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Dance Philosophy

Hailey Morgan
Dance 261
November 21st 2016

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As a member of the church of Jesus Christ of Latter Day Saints, I have grown up learning
to have and live strong values in my everyday life. When I was younger my mother taught me
the importance of love which has impacted both me and my dancing throughout my life. But,
most importantly I have found there is a progression to love that one must encompass to become
their full potential in dance. It’s to love the Savior, Jesus Christ, love one’s self, and to love the
audience and everyone around you.
I had a teacher who would tell me that whatever I choose to do in life, I need to be good
at it and do good with it, and the easiest way to accomplish that is to live a Christ centered life.
The gospel can give us perspective, M. Russel Ballard said,
“If we are determined to live by Heavenly Father’s plan, we will use our God-given
moral agency to make decisions for our lives based on revealed truth, not on the opinions of
others or on the current thinking of the world. We will use the inspiring opportunities around us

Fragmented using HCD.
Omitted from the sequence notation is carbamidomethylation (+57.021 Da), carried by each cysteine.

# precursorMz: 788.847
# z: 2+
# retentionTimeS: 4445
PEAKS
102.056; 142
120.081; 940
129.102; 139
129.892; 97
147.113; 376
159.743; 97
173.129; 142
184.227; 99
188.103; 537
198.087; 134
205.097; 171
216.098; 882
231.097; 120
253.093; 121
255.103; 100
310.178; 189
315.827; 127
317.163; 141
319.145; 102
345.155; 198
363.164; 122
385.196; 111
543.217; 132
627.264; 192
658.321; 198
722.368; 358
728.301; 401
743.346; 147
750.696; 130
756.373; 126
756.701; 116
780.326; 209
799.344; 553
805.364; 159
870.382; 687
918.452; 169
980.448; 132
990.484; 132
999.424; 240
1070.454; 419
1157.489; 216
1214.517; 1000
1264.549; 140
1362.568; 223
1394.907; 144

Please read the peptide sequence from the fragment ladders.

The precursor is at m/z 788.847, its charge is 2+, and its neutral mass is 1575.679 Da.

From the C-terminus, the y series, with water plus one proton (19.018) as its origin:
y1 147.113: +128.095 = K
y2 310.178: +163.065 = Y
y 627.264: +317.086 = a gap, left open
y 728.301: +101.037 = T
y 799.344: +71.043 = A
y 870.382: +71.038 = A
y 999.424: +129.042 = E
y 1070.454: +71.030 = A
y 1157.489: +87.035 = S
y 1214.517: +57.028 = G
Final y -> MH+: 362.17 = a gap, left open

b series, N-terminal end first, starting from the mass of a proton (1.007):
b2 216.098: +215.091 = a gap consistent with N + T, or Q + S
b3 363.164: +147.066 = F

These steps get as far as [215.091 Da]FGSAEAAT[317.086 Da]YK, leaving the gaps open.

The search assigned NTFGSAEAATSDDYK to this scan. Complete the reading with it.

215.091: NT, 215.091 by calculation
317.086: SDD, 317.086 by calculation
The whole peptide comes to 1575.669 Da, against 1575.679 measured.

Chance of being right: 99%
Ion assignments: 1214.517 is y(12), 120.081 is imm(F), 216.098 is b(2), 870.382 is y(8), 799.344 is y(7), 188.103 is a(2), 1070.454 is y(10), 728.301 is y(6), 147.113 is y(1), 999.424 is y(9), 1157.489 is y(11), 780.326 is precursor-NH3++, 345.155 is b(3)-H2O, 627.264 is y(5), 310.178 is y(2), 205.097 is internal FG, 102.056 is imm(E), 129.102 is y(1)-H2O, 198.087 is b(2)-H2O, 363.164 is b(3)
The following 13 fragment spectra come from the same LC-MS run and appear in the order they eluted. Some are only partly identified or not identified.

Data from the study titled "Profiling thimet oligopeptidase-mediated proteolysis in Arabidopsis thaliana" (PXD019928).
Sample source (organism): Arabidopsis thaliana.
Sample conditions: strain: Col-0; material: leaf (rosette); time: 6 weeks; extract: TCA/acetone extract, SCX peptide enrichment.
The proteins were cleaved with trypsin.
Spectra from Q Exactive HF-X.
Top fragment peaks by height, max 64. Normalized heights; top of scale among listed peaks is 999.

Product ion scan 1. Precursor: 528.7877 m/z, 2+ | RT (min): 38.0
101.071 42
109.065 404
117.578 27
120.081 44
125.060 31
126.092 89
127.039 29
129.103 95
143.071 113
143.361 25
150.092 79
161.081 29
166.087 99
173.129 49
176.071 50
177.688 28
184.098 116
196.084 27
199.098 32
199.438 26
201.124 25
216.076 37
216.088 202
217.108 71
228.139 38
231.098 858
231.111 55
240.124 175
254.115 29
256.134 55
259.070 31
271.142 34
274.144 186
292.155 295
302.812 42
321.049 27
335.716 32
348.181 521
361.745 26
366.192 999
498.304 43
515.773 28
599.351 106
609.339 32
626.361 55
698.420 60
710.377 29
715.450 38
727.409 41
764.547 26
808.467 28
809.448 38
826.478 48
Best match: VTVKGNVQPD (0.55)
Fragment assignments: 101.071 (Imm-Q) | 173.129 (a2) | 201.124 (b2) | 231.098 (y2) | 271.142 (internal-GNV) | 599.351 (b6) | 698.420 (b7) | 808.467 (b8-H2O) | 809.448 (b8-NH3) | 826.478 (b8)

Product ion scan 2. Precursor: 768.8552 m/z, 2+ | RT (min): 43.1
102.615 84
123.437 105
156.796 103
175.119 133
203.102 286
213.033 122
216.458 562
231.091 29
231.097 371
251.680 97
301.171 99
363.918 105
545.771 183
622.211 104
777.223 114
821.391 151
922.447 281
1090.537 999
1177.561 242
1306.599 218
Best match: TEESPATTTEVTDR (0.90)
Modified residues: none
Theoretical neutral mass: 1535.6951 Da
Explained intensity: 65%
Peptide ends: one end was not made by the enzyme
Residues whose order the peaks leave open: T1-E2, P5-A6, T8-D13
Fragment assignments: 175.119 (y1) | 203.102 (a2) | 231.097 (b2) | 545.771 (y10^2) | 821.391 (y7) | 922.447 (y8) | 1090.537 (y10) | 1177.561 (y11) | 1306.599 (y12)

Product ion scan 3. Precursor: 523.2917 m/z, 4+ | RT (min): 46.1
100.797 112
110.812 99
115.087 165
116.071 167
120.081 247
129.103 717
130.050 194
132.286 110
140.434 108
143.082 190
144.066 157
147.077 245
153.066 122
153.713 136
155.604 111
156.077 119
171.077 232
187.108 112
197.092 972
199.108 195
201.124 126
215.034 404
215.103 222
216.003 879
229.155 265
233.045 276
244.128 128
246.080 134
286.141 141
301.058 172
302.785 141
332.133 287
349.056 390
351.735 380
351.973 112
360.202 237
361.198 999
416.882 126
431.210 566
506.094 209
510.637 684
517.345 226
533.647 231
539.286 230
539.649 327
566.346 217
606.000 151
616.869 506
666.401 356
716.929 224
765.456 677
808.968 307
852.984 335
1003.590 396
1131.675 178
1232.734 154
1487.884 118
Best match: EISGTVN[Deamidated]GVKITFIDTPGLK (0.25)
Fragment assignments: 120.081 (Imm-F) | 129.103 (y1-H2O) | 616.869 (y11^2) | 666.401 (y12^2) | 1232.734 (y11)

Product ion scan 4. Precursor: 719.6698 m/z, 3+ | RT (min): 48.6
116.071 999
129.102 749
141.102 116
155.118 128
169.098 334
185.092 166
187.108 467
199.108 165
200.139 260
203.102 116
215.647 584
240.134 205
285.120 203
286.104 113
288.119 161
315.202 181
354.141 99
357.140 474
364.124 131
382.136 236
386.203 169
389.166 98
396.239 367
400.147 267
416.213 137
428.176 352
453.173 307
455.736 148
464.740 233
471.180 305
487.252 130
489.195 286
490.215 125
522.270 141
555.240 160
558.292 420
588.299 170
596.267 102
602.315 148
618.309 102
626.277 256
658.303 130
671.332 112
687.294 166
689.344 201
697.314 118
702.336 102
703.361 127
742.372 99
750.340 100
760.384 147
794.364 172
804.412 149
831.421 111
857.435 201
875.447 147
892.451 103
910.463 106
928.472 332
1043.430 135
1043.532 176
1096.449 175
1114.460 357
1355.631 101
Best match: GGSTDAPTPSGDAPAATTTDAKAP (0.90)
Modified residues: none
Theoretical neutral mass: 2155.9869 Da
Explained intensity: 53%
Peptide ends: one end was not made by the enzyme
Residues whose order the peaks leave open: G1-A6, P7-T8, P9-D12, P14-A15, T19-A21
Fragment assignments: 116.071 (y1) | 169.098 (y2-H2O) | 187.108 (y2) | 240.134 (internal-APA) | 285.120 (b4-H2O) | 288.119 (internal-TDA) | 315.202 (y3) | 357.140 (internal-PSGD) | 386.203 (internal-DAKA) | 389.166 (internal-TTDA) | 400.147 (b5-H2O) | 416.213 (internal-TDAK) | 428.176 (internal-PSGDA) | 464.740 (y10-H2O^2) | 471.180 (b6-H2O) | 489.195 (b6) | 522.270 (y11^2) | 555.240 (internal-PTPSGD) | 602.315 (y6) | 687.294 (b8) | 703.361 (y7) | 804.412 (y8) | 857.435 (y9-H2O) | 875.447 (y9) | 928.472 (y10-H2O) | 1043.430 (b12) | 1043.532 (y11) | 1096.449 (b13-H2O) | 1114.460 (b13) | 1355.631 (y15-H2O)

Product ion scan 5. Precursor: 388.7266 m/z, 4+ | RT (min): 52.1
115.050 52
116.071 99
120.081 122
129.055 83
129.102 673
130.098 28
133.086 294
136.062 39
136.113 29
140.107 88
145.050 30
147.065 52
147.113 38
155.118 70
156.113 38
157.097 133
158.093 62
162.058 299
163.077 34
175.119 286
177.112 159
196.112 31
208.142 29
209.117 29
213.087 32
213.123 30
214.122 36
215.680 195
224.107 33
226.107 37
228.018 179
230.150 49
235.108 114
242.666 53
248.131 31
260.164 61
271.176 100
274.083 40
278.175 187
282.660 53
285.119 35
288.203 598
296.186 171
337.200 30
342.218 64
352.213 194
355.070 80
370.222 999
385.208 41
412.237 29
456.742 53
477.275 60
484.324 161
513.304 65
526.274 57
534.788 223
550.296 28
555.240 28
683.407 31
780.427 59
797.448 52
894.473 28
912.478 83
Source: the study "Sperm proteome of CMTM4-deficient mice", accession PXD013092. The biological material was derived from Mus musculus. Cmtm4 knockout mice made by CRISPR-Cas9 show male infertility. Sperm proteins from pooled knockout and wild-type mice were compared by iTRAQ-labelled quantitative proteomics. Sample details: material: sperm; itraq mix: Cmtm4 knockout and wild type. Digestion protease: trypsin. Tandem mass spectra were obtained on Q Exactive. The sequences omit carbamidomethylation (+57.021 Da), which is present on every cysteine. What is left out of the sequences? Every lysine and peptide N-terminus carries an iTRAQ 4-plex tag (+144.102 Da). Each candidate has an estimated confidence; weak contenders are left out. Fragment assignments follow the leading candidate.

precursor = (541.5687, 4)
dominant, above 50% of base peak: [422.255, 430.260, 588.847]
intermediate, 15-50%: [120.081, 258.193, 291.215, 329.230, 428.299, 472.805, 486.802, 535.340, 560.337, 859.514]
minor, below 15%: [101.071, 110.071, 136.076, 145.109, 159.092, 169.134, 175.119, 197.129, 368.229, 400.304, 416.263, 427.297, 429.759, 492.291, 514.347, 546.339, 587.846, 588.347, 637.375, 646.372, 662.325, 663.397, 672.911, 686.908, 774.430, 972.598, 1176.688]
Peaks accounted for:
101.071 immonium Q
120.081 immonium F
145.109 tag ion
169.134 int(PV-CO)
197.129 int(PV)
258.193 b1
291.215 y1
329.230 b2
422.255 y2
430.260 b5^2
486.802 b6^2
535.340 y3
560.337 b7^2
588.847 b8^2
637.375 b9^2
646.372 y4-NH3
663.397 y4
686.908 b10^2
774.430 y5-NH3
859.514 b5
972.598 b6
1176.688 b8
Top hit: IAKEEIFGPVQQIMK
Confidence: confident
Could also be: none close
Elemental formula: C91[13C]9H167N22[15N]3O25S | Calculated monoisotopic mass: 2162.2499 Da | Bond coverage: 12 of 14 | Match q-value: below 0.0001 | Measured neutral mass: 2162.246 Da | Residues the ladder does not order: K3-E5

to increase our talents. We will use all that God has given us to help bring to pass His purposes.
We will lift, inspire, and change hearts to help make people better than they might have been”1.
The most known artists are those who have a different perspective and a passion to create
to influence people. They are those who portray deeper topics that are more easily expressed
because dance is a connection to the spirit that can express concepts and feelings that words
cannot and I honestly believe that. When a person connects that power through the love of Christ
they may better develop and understanding for everything around them. K Newell Dayley said
“The creative flame that ignites artistic creation has its origin in “the light which is in all
things.” Christ is the source of the power that is within us whereby we exercise “free will, and